Headlines, Latin America & the Caribbean

HAITI: POLITICAL CRISIS CAUSING FOREIGN AID TO FALL

Ives Marie Chanel

Port-au-Prince, Dec 27 1999 (IPS) - Desperately needed foreign aid has been withheld from Haiti by some donors due to the country’s failure to consolidate its political infrastructure, according to a new report on international development released here.

The report presented last week by the resident representative of the United Nations Development Program (UNDP), Oscar Fernandez Taranco, and Haitian Minister for Planning and Foreign Cooperation, Anthony Dessources, noted that in 1998 Haiti received (US) 356 million dollars in development aid from the international community, far less that it received four years before.

The continuing failure to name either a prime minister or establish working parliament created a political crisis here which dragged on from June, 1998 to March, 1999, and made the international community disinclined to provide much aid to Haiti, the report states.

The 1998 disbursements for development aid by the international community were substantially less than the grants made to the country in the years following the return to power of former President Jean-Bertrand Aristide. Between 1995 and 1996, the Haitian government received about 957 million US dollars from the international community for development programmes, not counting additional monies provided by some non- governmental organizations (NGOs).

The breakdown of 1998 assistance showed that multilateral contributions amounted to about 187million dollars, bilateral aid accounted for 167 million dollars with just under 3 million dollars coming from NGOs, the report says.

The report indicates that the institutional vacuum in both executive and legislative branches made it difficult to approve cooperation activities in the country.

Because the crisis was so persistent, some grantors did not approve new projects applied for by the Haitian government. Others, while continuing their assistance, removed Haiti’s name from the list of priority countries, the report revealed.

“Development aid”, Mr. Fernandez Taranco, the UNDP representative acknowledged, “is an important element in helping developing countries and plays an even more decisive role for countries with the smallest revenues, such as Haiti”.

However, he added, efforts by Haiti’s international partners can also have a considerable impact if they respond to the clear political and strategic choices made by the country itself, and are fully briefed about them by Haitian authorities. Fernandez Taranco, during the course of his presentation, exhorted Haitian leaders to create an environment favorable to formulating and implementing development policies and strategies, beginning, he says, by making sure that the coming legislative, municipal and local elections take place on time and without hitch.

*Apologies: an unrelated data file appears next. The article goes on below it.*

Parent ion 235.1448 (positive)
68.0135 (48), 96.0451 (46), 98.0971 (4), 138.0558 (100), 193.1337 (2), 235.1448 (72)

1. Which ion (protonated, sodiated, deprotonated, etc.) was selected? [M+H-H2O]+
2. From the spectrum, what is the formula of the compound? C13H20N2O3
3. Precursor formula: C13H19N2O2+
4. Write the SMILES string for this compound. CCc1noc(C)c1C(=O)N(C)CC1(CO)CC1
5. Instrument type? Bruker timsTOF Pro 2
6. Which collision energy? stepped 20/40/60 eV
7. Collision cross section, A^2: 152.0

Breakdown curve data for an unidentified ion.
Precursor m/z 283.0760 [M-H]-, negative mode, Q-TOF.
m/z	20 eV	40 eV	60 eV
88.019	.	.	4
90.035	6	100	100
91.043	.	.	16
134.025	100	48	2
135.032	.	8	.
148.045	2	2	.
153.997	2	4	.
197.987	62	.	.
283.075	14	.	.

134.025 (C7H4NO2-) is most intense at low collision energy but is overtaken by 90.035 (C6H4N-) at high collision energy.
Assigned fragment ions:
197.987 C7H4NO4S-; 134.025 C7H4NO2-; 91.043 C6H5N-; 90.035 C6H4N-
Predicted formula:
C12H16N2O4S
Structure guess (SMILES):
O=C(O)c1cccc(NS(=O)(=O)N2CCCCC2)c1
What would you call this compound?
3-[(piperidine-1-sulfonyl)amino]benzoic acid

Planning Minister Dessources expressed the government’s disappointment at the shortfall in funding being provided by the international community for the Government Action Plan (PAG), presented last May by Jacques Edouard Alexis, the country’s prime minister.

The Minister said that financial aid from the international community was not enough to effectively implement the PAG’s programmes, which include a plan to substantially boost living conditions for the Haitian population.

“At the official presentation of the plan by Prime Minister Alexis”, Dessources indicated, “we knew that international financial assistance was going to be limited because the parliament had not yet ratified certain lending agreements.”

He bemoaned the fact that new accords signed by the government and international grantors, including the Inter- American Development Bank (BID) had been blocked in parliament. However, he added, the government had believed that the international community, which had been enthusiastic about the plan, was going to make a special effort to help the newly installed government reach its goals. But unfortunately, lamented the Planning Minister, “we have not obtained this hoped- for assistance seven months after the PAG was officially presented”.

While saying the amount was insufficient, Mr. Dessources would not reveal exact numbers regarding the contribution of the international community toward the PAG.

According to Dessources, Prime Minister Alexis had hoped to improve living conditions for the population substantially and to create a favorable climate for the coming elections through full implementation of the PAG.

 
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